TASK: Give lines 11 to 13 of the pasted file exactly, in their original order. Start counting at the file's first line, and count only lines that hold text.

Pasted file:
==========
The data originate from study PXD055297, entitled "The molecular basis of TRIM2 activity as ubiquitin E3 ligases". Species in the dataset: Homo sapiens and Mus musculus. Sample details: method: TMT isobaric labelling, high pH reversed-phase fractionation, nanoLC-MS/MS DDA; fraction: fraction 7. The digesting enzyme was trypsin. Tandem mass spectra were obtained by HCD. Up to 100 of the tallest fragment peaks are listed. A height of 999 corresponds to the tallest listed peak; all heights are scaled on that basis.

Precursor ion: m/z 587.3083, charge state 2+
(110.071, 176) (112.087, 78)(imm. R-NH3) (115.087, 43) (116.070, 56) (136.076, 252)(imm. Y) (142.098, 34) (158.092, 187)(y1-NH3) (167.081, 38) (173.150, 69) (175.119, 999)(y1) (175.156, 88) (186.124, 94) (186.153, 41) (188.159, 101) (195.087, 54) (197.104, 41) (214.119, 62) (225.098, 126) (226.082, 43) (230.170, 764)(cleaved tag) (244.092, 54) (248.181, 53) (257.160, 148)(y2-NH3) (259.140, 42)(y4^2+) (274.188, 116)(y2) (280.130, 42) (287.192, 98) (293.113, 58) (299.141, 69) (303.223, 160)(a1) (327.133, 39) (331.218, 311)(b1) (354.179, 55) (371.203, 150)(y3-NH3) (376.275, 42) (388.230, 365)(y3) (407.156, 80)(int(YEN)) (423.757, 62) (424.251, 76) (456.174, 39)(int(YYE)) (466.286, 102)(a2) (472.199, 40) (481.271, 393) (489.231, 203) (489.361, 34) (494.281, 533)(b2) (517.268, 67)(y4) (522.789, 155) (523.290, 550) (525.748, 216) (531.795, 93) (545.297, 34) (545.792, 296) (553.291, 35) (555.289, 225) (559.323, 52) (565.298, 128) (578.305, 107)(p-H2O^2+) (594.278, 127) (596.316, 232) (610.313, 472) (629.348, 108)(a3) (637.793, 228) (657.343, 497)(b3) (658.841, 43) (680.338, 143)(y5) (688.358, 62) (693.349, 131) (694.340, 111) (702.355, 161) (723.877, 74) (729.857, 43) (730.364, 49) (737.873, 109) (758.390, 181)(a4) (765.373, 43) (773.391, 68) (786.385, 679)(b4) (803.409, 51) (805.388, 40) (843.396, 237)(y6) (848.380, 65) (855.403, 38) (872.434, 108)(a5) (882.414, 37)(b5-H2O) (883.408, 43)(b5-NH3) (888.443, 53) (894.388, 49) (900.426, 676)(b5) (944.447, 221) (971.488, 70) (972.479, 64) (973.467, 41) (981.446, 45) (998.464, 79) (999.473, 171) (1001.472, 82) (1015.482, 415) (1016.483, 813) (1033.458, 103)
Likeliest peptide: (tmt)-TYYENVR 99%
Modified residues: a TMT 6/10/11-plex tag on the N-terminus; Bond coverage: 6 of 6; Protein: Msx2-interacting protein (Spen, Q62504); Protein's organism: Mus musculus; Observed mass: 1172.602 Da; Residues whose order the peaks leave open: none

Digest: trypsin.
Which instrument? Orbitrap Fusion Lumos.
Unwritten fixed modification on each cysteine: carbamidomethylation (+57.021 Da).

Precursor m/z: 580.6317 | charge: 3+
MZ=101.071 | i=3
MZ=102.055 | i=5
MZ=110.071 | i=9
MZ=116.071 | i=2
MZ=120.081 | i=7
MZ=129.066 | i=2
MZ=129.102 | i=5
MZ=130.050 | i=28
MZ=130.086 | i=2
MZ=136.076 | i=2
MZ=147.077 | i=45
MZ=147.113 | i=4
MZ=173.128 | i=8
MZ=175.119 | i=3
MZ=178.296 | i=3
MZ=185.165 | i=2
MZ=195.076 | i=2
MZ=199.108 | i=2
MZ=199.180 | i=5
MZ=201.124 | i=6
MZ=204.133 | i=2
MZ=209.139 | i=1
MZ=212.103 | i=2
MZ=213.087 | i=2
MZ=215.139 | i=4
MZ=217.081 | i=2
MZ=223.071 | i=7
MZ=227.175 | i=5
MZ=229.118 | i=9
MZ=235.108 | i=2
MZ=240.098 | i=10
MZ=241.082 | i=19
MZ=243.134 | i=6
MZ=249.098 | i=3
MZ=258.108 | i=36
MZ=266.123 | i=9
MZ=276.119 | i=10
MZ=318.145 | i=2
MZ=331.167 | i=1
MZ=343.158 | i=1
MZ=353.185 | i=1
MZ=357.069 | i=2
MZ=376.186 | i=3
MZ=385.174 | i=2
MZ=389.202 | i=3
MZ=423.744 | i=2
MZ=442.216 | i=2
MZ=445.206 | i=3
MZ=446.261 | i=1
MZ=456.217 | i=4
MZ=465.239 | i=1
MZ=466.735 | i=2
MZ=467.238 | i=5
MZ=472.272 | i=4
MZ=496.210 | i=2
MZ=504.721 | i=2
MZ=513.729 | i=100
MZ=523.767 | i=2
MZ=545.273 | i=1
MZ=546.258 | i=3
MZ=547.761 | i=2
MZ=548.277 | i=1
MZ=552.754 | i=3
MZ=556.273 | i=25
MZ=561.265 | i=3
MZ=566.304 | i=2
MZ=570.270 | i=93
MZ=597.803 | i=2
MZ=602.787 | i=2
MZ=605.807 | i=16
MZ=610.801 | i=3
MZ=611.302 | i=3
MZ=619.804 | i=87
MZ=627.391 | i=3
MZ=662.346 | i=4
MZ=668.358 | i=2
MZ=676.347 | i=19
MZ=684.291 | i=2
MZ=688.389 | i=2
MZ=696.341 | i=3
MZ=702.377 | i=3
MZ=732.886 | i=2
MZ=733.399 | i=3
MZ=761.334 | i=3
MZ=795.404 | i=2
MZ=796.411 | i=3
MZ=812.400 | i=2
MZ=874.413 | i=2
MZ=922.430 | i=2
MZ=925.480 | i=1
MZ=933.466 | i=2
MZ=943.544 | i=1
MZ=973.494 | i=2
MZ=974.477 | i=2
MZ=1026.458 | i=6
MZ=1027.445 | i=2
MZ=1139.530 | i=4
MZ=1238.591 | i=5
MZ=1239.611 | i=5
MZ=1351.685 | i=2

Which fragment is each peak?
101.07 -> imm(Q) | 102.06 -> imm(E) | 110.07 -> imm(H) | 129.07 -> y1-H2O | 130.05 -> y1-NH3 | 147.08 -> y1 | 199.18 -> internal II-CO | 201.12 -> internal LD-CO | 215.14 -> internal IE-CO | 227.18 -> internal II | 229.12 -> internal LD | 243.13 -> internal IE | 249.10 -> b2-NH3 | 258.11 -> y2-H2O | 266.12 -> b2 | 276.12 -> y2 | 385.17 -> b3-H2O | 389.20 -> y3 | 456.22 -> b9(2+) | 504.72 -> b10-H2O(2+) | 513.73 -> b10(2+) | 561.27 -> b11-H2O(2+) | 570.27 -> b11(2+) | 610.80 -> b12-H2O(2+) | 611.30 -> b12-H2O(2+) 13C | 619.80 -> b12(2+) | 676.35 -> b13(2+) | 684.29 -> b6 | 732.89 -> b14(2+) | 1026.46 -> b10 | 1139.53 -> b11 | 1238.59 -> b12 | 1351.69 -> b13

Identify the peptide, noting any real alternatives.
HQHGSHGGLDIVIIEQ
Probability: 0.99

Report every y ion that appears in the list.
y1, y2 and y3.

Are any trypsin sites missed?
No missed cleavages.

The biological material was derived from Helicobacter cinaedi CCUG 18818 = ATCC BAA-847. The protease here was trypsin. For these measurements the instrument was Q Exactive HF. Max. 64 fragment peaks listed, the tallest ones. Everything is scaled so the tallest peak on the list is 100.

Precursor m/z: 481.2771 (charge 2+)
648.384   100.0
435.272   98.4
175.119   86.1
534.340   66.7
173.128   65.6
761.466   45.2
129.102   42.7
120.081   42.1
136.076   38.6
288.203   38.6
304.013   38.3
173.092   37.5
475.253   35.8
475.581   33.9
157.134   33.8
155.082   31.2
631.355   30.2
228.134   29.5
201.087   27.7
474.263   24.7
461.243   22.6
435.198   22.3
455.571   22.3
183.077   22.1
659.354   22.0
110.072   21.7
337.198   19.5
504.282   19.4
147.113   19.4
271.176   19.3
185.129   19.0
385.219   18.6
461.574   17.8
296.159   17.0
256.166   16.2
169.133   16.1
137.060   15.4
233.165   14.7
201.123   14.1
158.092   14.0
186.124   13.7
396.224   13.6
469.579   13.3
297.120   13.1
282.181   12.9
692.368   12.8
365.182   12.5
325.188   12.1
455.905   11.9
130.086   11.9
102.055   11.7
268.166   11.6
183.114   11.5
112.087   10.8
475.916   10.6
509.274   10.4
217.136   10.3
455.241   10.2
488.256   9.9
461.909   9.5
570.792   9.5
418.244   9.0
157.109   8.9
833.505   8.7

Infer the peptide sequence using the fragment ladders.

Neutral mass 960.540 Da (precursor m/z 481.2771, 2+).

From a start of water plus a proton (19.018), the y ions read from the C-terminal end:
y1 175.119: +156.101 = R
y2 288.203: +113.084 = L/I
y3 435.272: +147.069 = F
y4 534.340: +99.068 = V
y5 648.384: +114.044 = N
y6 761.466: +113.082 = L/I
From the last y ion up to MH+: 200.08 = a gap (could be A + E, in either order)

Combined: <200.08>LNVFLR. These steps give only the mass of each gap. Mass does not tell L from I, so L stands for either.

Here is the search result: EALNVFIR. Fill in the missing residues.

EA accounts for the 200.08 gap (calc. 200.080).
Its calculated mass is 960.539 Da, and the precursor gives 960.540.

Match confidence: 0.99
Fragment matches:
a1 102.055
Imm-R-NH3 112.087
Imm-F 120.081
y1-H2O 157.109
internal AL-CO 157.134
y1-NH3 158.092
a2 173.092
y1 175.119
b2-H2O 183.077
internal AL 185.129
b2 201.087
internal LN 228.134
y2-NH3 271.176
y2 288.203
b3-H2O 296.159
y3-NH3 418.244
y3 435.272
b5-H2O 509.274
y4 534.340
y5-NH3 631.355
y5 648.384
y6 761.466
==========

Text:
MZ=102.055 | i=5
MZ=110.071 | i=9
MZ=116.071 | i=2